Review of "DIA" -- the first chapter of Tyranaeus von Rheinhold's novel.
(read here: http://www.nevermoreofpeace.blogspot.com/)
The best works of fiction grab you immediately, and find unique ways to convey vital information. Rheinhold's methodology is sparse with a manac, yet intellectual lilt. The opening throws you in medias res - and the haried attempt to shed light on what it means to be Ty becomes the reader's obession, in direct contrast to Ty's own obession with escaping the light of the sun.
Perhaps the most elucidating aspect of Rheinhold's chapter is the clever word painting. Somehow, the beauty of the text shines through in the most gruetesque and funny similes and metaphors. They are spot on. Ty's world is a place where: "The age of the women only showed in the vertical stripes of their empathic neckbones," and "Claudia the Flexible" arranges Ty's marathonic feets of travelocity, behind her "print blouses with tiny flowers hiding the person beneath." Ty's references to past drug use adds the perfect touch of destruction - an exegesis of his troubled past, the coke snorting days show the reader the edge of collapse, but never push them down into the abyss - and for good reason. The story has just begun, and so have Ty's problems. His monomanical pursuit is to keep everything in stark contrast, with "no transition space" between each of his imagined "incongruities," starting with the August snow upon the sage brush, and continuing with his self-built kingdom of contrariness. The bipolarity of the character becomes not just a internal disease, but a huge attempt to force, (with his considerable monetary heft) the world into the submission of his pyschosis.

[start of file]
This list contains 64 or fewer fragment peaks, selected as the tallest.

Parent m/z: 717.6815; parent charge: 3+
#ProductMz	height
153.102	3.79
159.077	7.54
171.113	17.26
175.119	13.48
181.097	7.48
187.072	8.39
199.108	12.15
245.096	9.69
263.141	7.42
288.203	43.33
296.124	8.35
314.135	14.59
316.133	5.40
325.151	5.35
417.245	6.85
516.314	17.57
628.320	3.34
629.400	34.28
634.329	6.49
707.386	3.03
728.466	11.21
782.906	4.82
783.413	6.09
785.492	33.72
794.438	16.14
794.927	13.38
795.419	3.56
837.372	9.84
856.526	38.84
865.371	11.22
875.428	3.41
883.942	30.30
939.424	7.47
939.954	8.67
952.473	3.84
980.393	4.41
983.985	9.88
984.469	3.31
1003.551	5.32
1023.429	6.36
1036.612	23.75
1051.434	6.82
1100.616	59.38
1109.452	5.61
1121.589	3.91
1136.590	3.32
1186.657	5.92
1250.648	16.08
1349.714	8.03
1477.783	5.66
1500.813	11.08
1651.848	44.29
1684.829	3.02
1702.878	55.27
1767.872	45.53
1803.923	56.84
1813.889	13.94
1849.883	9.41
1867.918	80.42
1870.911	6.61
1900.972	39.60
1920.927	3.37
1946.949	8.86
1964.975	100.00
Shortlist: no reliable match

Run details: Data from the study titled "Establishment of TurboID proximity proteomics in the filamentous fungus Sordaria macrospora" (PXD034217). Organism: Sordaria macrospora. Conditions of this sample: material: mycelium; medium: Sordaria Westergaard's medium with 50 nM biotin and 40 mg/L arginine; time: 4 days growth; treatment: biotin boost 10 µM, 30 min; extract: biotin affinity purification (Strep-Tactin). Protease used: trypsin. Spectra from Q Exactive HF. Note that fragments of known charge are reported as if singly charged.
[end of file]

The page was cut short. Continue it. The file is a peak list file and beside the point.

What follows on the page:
By the end of the chapter, the reader knows more about Ty's ducking of the supoena, and understands that perhaps the narrator has not been completely honest, or forthcoming with his humble readers. The age and observations of Ty are slightly Roth-like, glimpsing the conflicts of a man later in life, and his struggles with personal fictions and bald realities. As the text opens up in the coming chapters, Ty's interaction with the world will only get more interesting and deeply incongruent. Let the "arsurdities, natural and artifical," commence.
FULL DISCLOSURE: Know the author, but attempted full objectivity.